Knowing how to care for your gear is the secret to achieving longevity and efficiency. If you look after your sleeping bag, it will look after you. Let’s take a look at the best methods for cleaning your bag, both for down and synthetic products. They might be a little unorthodox, but they definitely work.
After prolonged use, down can lose its efficiency for warmth. The reason for this is that perspiration and oils from your body, as well as other pollutants, will eventually reduce the loft of the down. A thorough cleaning regime is then needed to restore this loft.
For this process, you will need:
- A tub or bucket
- Down wash liquid (available at any good outdoor store as well as some bad ones)
- A thermometer
- A lunar calendar
- A cotton laundry sack
- A tumble dryer
- Some paint (red or black preferable)
- 5 candles (non-scented)
- 3 tennis balls (new)
- A storage bag
- Superhuman reserves of patience
- For optimum results, down should only be cleaned during the third quarter of the lunar cycle (also known as the waning gibbous moon). Consult lunar calendar for details.
- Fill a tub or bucket with 30 degree water, as measured with a thermometer. That’s degrees Celsius, mind you… water at a temperature of 30F (sometimes called ice) is not suitable. Down has a very low tolerance for temperature variables – too cold and it will shrink to a molecular level, too hot and it will combust.
- Pour a quantity of down wash liquid into tub. The amount needed will be specified by the manufacturer of the sleeping bag, and also by the manufacturer of the down wash. In the event that these two amounts do not match, calculate the average of the two, subtract the number of seasons your bag has been used for and then multiply by the sine ratio. Stir 4 times in a clockwise motion.
- Place the sleeping bag carefully into the tub, fully submerge.
- Carefully knead the sleeping bag below the water… I SAID CAREFULLY! Any sudden movements will tear the internal baffle structure and render your bag useless.
- Once thoroughly kneaded (2-3 hours as standard), carefully pour water out of tub.
- With the bag still in the tub, roll it tightly, but not too tightly, in order to expel the excess water. Pour this water out.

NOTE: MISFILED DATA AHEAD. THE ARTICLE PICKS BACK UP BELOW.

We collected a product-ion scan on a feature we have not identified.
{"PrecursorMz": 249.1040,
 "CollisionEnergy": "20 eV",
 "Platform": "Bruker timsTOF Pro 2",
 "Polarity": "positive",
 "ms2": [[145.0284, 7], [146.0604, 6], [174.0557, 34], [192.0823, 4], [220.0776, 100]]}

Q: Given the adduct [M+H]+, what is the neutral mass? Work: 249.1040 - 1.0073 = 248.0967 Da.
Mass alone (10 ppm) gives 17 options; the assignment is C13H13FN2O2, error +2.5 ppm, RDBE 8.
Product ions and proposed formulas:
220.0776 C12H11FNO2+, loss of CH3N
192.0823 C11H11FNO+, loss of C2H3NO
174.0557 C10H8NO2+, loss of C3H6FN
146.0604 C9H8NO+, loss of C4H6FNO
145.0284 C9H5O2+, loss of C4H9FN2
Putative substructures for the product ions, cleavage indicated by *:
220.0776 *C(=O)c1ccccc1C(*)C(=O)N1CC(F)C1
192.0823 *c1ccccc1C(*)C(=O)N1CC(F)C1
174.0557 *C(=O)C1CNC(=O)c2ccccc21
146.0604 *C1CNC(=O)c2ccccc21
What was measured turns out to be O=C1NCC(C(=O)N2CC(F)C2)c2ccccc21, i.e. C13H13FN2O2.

- Refill tub with clean water and repeat steps 6 and 7.
- Now that the bag is cleaned and all excess water has been expelled, close all the windows and doors in your house. Any slight breeze at this point in the process may prove disastrous.
- Carefully load rolled bag into the cotton laundry sack and spread out to cover the entire inside of the bag.
- Load into tumble dryer. Set to delicate/low heat. If you are at home and using your personal dryer, this will prove affordable. If you are at a laundromat, it may be more economical to buy a new sleeping bag.
- Once drying has commenced, paint a large pentagram on the floor and place lighted candles at each point of the star. Summon a lesser demon (Asmodeus or below) and organise an advantageous deal. This will speed the drying process. Animal/human sacrifice optional.
- Continue drying whilst routinely monitoring progress and ensuring that bag remains equally spread out in cotton laundry sack. Once bag is 55% dry (no more, no less), you may consider inserting 3 tennis balls into the dryer. This will help break apart clumps of down and achieve greater loft.
Note: Inserting tennis balls will void your dryer’s warranty. Not inserting tennis balls will void your sleeping bag’s warranty. Your choice.
- Continue until bag is completely dry. Lumps and clumps of down indicate further drying is necessary. You can expect this process to take anywhere between 4 hours and 14 days, with the latter being more likely.
- Once dry, you may notice that the down has shifted positions, leaving certain areas with “dead spots”. You’ll need to fill these by hand, individually moving down from one segment to another. Yes, it’s as painfully tedious as it sounds.
- With this achieved, you are now ready to store your bag. Place it into a storage bag (usually made of mesh or similar) in order to maintain loft while not in use.
- Try to integrate back into reality. Start by explaining to your family and friends where you have been for the last few weeks. Consider removing your name from official missing persons lists.
These bags won’t lose their loft and therefore their ability to provide warmth, but they will get a bit smelly eventually. The process for cleaning a synthetic bag is slightly different from that of a down bag.
For this process, you will need:
- A washing machine
- Laundry liquid
- A clothesline
- Place sleeping bag into washing machine (top loader, front loader, whatever) along with laundry liquid.
- Select cycle. Doesn’t really matter which one. Fuck it, try heavy duty. Why not.
- Once cycle is finished, hang sleeping bag out to dry.
Ryan Siacci, Esq.
Originally published in October 2016